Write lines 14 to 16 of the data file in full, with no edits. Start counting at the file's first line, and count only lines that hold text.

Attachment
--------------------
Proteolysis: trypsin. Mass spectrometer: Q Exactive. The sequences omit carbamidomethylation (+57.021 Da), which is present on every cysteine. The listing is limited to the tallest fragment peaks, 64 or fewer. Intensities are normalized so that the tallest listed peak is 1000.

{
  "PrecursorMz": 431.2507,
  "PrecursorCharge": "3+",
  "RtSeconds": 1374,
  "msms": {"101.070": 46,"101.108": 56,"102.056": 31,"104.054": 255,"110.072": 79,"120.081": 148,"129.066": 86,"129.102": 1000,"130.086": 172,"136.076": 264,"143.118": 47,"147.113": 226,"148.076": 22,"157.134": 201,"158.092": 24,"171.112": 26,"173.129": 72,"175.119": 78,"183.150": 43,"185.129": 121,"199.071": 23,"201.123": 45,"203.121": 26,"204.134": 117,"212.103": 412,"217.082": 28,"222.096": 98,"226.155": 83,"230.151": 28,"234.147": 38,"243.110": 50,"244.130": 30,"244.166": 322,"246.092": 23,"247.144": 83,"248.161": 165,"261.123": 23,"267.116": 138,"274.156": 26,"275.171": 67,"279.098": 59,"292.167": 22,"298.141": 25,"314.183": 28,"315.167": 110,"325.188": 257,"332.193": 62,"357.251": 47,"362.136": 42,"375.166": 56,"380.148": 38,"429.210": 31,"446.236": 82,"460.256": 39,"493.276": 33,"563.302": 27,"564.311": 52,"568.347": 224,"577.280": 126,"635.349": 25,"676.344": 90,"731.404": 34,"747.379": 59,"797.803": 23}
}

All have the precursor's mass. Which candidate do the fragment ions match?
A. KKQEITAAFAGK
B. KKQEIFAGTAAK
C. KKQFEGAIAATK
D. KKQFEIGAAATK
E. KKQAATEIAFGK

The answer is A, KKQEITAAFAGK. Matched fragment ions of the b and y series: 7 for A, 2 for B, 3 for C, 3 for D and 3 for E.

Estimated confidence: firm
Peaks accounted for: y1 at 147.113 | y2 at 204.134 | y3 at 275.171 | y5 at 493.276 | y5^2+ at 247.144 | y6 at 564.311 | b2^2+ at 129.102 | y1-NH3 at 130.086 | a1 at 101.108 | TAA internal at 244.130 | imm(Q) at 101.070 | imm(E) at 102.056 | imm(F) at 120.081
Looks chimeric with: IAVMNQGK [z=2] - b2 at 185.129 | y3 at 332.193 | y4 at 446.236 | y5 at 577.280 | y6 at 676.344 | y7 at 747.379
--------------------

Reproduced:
The answer is A, KKQEITAAFAGK. Matched fragment ions of the b and y series: 7 for A, 2 for B, 3 for C, 3 for D and 3 for E.

Estimated confidence: firm
Peaks accounted for: y1 at 147.113 | y2 at 204.134 | y3 at 275.171 | y5 at 493.276 | y5^2+ at 247.144 | y6 at 564.311 | b2^2+ at 129.102 | y1-NH3 at 130.086 | a1 at 101.108 | TAA internal at 244.130 | imm(Q) at 101.070 | imm(E) at 102.056 | imm(F) at 120.081